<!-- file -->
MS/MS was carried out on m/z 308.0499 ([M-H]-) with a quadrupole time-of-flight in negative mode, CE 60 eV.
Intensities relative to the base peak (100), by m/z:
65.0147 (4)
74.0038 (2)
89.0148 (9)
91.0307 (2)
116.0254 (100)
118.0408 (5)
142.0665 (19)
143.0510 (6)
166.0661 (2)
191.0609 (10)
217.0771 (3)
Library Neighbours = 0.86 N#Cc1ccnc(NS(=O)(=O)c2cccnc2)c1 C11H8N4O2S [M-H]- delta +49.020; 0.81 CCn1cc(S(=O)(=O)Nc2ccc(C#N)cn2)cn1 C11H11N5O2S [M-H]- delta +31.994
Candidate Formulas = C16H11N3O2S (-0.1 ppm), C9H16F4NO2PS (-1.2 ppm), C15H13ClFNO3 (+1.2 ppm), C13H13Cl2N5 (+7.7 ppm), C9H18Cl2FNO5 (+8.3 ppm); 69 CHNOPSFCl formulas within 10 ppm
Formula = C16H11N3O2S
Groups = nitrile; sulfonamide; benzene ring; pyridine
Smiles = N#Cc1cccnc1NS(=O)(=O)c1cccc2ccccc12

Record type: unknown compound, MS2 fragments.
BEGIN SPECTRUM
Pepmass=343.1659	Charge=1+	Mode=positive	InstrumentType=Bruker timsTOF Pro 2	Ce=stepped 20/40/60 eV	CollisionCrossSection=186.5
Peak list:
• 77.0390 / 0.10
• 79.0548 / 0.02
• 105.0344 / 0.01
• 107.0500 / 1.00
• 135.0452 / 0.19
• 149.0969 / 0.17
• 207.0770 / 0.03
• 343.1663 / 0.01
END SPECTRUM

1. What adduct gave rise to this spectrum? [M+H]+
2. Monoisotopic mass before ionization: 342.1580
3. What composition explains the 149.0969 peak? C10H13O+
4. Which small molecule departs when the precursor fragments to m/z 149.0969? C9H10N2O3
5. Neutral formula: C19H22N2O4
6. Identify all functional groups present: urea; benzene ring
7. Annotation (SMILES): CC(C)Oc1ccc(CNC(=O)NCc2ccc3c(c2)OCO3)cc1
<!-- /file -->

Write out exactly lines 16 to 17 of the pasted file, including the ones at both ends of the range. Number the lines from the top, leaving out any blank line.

Formula = C16H11N3O2S
Groups = nitrile; sulfonamide; benzene ring; pyridine